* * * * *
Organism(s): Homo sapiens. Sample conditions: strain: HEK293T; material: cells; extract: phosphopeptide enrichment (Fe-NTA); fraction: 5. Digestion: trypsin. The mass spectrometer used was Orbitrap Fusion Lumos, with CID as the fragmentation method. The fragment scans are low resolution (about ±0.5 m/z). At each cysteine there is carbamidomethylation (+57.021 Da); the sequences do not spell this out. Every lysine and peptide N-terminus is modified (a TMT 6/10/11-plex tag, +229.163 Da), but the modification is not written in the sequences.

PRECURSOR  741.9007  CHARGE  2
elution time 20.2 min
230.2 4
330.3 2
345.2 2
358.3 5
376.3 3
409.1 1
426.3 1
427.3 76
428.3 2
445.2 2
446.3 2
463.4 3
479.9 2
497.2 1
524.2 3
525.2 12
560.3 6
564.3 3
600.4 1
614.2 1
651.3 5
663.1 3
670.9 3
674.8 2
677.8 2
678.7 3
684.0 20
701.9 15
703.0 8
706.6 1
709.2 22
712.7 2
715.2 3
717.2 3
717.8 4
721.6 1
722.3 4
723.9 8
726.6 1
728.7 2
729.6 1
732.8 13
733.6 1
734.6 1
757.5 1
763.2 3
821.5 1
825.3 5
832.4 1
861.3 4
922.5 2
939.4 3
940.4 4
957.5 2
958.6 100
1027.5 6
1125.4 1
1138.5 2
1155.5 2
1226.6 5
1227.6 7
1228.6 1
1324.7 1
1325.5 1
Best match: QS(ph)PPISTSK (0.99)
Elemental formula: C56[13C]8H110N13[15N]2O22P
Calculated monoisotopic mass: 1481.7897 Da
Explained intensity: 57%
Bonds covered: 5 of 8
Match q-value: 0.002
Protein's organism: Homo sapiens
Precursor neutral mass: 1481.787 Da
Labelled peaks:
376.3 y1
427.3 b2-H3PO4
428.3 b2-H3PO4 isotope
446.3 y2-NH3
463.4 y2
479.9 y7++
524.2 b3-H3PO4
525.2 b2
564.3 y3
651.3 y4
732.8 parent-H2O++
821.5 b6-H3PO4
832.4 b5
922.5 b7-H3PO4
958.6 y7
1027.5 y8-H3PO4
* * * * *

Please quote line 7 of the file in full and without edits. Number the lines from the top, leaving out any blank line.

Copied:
358.3 5